Shipping and Sensors, Part One

By Freddie Pierce
By Jesse Bonfeld, VP Business Development, Sherborne Sensors Sensors are an integral component of any measurement and automation application in the shi...

By Jesse Bonfeld, VP Business Development, Sherborne Sensors

Sensors are an integral component of any measurement and automation application in the shipping and marine industry to ensure accuracy, reliability, efficiency and communications capability. This has fuelled research and development into the sensors industry and the continued innovation in sensors technology has ensured a thriving market and a growing demand for custom solutions.

According to analyst firm Frost & Sullivan, the sensors market in Europe is estimated to reach $19 billion by 2016, creating opportunities for technological advancements and ultimately new applications for sensors. 

Shipping and marine companies continue to benefit from ongoing efforts to develop innovative, new sensor technologies needed to meet the ever expanding challenges of the industry. Ultra-reliability and long-life precision sensors such as inclinometers, accelerometers and load cells are commonplace in a number of marine and shipping applications.

Load cells, for example, are used to convert a force into an electrical signal and offers measurement of tension, compression and shear forces. The majority of today's designs use strain gauges as the sensing element and feature low deflection and high frequency response characteristics, which are especially beneficial for both materials testing and high‐speed load measurement applications, particularly where peak forces are being monitored. In the marine industry they are often used for hoist loads, platform retention, towing forces and mooring loads and systems.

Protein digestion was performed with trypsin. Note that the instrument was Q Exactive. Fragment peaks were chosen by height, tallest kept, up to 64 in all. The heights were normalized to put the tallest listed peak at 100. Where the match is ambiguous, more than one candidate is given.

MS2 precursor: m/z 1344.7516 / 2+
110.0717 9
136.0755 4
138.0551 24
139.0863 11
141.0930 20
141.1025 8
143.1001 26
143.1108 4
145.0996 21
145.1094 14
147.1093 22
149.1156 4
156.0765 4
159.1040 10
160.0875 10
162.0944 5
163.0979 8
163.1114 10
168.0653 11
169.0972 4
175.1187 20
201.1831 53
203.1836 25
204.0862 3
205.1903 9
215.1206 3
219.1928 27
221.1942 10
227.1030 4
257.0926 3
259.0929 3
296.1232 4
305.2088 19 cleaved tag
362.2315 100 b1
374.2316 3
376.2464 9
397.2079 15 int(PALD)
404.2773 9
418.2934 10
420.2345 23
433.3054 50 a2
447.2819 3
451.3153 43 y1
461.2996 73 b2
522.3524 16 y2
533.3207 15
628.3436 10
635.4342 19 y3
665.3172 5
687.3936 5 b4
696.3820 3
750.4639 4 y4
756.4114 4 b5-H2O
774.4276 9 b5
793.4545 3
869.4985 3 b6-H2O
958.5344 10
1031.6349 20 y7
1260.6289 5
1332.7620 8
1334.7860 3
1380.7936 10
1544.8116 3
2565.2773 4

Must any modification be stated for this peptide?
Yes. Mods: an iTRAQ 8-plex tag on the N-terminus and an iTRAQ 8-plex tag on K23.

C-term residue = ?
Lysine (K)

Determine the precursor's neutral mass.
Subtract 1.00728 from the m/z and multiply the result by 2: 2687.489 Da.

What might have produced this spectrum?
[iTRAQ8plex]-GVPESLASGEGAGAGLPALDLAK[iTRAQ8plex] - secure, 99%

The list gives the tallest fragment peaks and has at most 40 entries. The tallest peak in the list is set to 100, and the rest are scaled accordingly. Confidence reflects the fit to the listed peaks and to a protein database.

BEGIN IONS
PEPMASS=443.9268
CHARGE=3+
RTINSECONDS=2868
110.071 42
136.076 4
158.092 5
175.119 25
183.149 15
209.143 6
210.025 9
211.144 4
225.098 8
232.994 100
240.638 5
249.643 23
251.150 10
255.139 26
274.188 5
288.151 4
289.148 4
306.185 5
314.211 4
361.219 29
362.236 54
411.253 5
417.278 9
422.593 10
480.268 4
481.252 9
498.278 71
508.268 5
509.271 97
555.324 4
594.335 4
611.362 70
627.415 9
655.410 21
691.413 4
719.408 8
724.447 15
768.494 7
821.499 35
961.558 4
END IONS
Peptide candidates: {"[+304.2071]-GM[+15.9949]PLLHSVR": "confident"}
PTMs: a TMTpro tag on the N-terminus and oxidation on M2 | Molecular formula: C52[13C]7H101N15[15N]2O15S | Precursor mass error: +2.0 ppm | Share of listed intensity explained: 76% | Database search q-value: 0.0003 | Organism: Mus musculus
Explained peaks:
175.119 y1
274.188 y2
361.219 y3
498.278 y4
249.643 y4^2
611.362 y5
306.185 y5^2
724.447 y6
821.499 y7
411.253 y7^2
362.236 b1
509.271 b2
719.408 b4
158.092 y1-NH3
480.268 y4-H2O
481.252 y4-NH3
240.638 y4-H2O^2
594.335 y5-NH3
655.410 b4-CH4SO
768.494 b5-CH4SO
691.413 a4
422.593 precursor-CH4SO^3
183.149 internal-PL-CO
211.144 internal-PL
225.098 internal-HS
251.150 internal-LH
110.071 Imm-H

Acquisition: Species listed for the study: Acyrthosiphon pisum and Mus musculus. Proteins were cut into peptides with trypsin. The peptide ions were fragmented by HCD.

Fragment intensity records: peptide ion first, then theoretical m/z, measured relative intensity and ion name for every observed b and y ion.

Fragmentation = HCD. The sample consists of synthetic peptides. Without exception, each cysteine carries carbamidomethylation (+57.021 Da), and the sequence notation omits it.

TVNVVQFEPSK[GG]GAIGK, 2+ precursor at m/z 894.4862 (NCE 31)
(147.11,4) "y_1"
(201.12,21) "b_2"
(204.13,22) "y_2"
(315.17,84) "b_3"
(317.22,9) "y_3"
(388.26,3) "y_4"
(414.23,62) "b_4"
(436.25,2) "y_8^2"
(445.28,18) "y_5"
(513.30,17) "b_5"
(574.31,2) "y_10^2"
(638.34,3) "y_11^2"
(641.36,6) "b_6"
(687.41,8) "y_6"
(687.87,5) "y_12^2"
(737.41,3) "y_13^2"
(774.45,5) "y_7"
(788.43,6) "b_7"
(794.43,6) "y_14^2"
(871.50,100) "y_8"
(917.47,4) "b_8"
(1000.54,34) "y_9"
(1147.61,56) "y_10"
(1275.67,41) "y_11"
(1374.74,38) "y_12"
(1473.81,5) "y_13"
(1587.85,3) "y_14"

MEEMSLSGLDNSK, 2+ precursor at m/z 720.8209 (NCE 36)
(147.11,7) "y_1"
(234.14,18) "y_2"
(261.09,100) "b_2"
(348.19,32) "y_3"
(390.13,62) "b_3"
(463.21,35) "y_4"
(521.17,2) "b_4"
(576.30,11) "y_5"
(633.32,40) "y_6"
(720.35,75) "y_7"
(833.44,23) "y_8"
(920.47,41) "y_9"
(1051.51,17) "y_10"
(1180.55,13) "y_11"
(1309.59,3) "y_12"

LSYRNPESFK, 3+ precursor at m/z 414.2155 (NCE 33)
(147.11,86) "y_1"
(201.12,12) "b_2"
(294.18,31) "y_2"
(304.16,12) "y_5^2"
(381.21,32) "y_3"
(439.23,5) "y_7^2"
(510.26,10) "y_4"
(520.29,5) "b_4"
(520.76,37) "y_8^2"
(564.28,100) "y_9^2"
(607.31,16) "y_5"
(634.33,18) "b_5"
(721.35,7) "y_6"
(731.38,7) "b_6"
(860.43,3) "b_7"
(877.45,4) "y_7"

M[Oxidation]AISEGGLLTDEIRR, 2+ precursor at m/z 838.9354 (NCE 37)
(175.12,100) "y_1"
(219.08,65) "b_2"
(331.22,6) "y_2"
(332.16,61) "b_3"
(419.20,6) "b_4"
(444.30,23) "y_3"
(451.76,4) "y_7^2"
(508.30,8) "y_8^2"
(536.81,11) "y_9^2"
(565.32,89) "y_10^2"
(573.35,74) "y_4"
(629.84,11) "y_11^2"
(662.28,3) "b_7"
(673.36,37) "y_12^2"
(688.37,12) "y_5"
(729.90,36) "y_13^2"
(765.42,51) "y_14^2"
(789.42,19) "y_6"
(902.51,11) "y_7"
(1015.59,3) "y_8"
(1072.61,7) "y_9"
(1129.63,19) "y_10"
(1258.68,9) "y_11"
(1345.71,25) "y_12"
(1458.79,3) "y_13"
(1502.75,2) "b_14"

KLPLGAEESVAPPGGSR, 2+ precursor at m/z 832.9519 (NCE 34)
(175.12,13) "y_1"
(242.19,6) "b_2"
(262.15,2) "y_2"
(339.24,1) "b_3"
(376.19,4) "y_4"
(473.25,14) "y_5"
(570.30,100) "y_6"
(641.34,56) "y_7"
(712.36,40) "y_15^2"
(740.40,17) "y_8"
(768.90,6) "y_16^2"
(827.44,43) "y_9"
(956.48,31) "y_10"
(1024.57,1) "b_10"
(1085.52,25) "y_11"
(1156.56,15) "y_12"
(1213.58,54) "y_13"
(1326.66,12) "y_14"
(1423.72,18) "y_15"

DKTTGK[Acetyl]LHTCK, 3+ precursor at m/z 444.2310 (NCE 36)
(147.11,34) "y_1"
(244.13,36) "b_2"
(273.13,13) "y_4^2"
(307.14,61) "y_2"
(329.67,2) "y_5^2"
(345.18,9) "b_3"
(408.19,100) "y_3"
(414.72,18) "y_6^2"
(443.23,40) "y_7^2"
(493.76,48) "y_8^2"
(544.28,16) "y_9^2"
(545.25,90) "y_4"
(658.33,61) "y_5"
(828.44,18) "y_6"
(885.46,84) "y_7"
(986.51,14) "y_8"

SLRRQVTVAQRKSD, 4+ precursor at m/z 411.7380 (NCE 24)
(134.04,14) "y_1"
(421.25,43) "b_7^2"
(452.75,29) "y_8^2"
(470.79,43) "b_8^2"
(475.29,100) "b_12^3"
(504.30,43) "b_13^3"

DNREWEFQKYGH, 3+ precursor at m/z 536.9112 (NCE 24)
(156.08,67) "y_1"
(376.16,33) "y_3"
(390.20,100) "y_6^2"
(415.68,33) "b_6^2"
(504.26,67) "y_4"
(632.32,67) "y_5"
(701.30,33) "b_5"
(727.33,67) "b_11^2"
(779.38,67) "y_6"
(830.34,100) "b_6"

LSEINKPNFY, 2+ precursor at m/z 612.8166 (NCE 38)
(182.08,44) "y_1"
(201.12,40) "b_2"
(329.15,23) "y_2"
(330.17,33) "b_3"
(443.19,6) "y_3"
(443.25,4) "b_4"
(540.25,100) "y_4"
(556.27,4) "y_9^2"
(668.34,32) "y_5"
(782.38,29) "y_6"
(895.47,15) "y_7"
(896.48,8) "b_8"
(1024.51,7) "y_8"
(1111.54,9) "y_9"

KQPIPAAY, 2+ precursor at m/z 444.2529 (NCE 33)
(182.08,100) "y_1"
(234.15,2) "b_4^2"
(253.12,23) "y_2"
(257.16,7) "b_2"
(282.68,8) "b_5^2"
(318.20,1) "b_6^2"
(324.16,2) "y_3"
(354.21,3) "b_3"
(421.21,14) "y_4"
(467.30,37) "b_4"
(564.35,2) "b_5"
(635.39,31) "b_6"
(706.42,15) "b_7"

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Many common trends can be seen across the sensor marketplace and application portfolio, including the use of wireless communications technologies, improvements in the ability of sensors to operate in extreme conditions (temperature, shock, pressure, EMF, RF, radiation); bundling of capabilities to process multiple inputs and outputs on a single platform; and the development and use of novel materials to enhance sensor performance, longevity and accuracy.

Over the last few years, however, the shipping and marine industry has been under constant pressure to improve efficiency and reduce cost in the face of the worst global economic condition in decades. Consequently, companies have a tremendous incentive to re-examine equipment and technologies that they already have at their disposal, and investigate ways to utilize these readily available resources to meet new application requirements.

 

This approach, of re-examining existing patent portfolios and technologies as possible enablers or outright solutions to current and future technology development challenges is being used more and more and with significant success. Companies in the shipping and marine industry and public entities responsible for operating and maintaining marine fleets are examining andrecognizingthe value of existing, field-proven technologies as at least a partial solution to reduced budgets, and an opportunity to cost effectively facilitate meeting near and mid-term revenue and profit goals. 

Come back tomorrow for Part Two of our feature on Shipping and Marine Sensor Technology!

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